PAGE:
Project Bookshelf: Ryleigh Wann

One thing to know about me is I am an extremely tidy individual. I always seem to be organizing my desk, sweeping the floor, or unscrewing my standing fan in order to properly dust it. It’s annoying, but there are worse habits to have. I remember once being told “if you want to keep a clean house, don’t own any books.” Despite the accumulation of dust the books gather, they have stayed (and grown) over the last few years.

While I am slowly flirting with the idea of audio books, I still have a decent amount of hard copies that get read with tea, shared with friends, or reread to spark inspiration. My favorite thing about physical copies are the notes scribbled in the margins either from myself, a previous owner, or from friends who have borrowed them. I have a strict rule that if someone borrows a book of mine, they have to underline favorite passages or interact with my notes in some way (long live my annotated copy of Titus Andronicus that has pages of detailed notes). 

My bookshelf is essentially a junk drawer of the things that represent my interests. It consists of a lot of poetry, including my favorites: Amy Gerstler’s Nerve Storm (I loved this one so much, I named my pet dumbo rat after it) and Diana Khoi Nguyen’s Ghost Of. I have books spanning topics like palm reading, fairy tales, Fleetwood Mac, and the history and evolution of human monogamy. I have a plethora of literary magazines, some of which include my favorite subscriptions, like 32 Poems, Fairy Tale Review, and Ecotone. With the next year being dedicated to my thesis, I will be diving back into reading poetry. However, I have taken a decent break this summer to read books outside of my typical genre. Hanya Yanagihara’s A Little Life read like butter and also had me openly weeping on the patio of a coffee shop. Carmen Maria Machado’s In the Dream House is next up on the docket once the heartbreak from finishing A Little Life passes.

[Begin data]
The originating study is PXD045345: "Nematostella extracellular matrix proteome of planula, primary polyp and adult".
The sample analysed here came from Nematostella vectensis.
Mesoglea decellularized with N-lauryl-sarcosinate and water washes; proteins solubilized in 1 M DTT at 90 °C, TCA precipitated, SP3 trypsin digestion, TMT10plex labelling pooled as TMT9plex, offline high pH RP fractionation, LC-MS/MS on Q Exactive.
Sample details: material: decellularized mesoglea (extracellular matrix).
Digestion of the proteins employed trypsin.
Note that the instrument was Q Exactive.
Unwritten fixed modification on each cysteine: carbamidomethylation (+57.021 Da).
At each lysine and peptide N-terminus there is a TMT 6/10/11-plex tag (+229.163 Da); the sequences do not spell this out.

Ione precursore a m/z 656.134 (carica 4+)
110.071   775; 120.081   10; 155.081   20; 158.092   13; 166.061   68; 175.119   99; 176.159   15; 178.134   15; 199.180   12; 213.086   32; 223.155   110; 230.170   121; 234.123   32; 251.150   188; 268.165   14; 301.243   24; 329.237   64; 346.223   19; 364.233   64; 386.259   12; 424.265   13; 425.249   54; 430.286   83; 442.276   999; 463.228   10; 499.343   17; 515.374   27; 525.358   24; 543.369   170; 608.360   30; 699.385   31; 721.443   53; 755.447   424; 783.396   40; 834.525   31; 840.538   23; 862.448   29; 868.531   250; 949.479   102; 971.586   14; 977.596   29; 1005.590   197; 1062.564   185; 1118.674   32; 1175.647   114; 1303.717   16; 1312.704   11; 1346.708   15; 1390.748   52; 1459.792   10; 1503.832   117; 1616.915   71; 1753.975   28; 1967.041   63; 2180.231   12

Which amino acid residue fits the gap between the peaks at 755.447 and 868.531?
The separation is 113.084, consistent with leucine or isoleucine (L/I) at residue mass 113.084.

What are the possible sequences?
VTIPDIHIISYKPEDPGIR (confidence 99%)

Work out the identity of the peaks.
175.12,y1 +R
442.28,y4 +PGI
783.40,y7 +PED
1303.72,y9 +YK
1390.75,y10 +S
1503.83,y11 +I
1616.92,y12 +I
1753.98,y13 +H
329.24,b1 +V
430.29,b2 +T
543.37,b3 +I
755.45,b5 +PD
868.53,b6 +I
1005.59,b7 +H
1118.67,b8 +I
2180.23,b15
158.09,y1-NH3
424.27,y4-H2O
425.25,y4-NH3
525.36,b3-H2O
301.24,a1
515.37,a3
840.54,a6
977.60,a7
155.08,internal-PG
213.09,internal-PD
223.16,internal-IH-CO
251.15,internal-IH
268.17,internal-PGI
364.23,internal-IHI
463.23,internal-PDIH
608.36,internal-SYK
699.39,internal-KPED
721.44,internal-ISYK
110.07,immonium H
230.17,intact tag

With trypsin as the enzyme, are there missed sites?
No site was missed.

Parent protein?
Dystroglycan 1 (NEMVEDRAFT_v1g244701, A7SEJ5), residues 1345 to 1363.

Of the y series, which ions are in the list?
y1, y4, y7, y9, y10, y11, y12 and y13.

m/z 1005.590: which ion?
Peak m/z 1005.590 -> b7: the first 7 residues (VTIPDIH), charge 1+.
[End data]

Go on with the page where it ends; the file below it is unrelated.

We all have a list of books we return to if we are feeling lost or uninspired. Maggie Nelson’s Bluets is one of mine. Bluets is the book I read when I want to feel held yet also relish in my heartache. I am reminded of a younger self when rereading this one. I see poetry lines in the margins from when I read it in college for the first time and was working through fresh wounds from a breakup. Next to these are more recent notes, having reread it for a hybrid workshop last year, a workshop that inspired a list essay on the color red. Everything Matters! by Ron Currie Jr. is another favorite. This science fiction book was first introduced to me some years ago in high school. I read it again in college and again during the pandemic, and it’s a powerful reminder that every aspect and detail in life is important in a way that doesn’t seem to be a cliché. I’m looking forward to finding the next book that makes it on this list.

I’m always looking for new books to add to my collection and will continue to dust them weekly. My goal within the next year is to buy a bigger shelf.


Ryleigh Wann (she/her/hers) is an MFA poetry candidate at UNC Wilmington. Her past experiences include reading poetry for Ecotone, editing with Lookout Books, teaching creative writing, and working for the Parks and Recreation Department in Michigan. Her writing can be found in Rejection Letters, Flypaper Lit, and Kissing Dynamite Poetry, among others.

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